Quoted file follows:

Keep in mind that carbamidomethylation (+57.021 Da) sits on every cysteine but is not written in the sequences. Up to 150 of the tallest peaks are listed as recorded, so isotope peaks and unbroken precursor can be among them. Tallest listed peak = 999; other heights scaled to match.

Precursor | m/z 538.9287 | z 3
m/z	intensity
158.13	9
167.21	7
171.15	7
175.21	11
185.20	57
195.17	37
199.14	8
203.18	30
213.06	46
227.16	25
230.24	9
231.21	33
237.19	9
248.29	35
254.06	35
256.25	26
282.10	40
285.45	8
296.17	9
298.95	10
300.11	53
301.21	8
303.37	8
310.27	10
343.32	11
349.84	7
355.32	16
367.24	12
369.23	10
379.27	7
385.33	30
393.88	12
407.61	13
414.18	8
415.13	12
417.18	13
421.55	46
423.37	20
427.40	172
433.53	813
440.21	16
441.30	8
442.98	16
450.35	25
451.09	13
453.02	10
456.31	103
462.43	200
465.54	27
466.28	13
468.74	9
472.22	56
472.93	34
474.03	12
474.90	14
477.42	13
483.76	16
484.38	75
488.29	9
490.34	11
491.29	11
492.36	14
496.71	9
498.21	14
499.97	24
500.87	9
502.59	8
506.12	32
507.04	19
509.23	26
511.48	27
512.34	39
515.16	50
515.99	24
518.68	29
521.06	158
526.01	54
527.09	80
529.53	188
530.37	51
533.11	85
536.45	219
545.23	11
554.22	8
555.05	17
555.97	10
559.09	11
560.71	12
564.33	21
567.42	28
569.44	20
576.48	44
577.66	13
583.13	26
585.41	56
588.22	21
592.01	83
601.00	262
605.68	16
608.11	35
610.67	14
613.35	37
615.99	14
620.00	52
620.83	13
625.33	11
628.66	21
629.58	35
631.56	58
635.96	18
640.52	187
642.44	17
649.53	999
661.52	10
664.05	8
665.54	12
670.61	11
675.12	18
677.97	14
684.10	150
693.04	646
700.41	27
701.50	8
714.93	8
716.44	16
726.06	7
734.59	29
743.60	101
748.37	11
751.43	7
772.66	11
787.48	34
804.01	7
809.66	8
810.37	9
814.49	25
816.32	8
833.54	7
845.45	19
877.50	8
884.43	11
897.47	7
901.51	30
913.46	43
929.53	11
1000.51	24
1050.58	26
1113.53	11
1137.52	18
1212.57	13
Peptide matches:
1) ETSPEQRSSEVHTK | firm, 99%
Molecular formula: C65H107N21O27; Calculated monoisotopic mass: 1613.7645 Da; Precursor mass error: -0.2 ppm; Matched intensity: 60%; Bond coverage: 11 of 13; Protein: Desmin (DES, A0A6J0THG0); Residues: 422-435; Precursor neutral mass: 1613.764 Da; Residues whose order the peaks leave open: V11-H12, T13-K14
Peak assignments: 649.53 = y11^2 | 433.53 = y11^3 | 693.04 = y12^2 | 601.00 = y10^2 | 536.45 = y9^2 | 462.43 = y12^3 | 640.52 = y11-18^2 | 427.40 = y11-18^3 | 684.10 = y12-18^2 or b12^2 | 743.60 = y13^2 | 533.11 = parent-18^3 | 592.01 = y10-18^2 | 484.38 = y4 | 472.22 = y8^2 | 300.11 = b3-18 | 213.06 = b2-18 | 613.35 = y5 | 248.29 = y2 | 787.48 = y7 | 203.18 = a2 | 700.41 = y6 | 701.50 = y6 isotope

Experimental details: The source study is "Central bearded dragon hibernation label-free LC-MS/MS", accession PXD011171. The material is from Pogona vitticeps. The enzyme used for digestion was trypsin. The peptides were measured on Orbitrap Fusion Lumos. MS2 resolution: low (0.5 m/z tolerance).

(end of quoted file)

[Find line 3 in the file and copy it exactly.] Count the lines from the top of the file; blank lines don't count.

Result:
m/z	intensity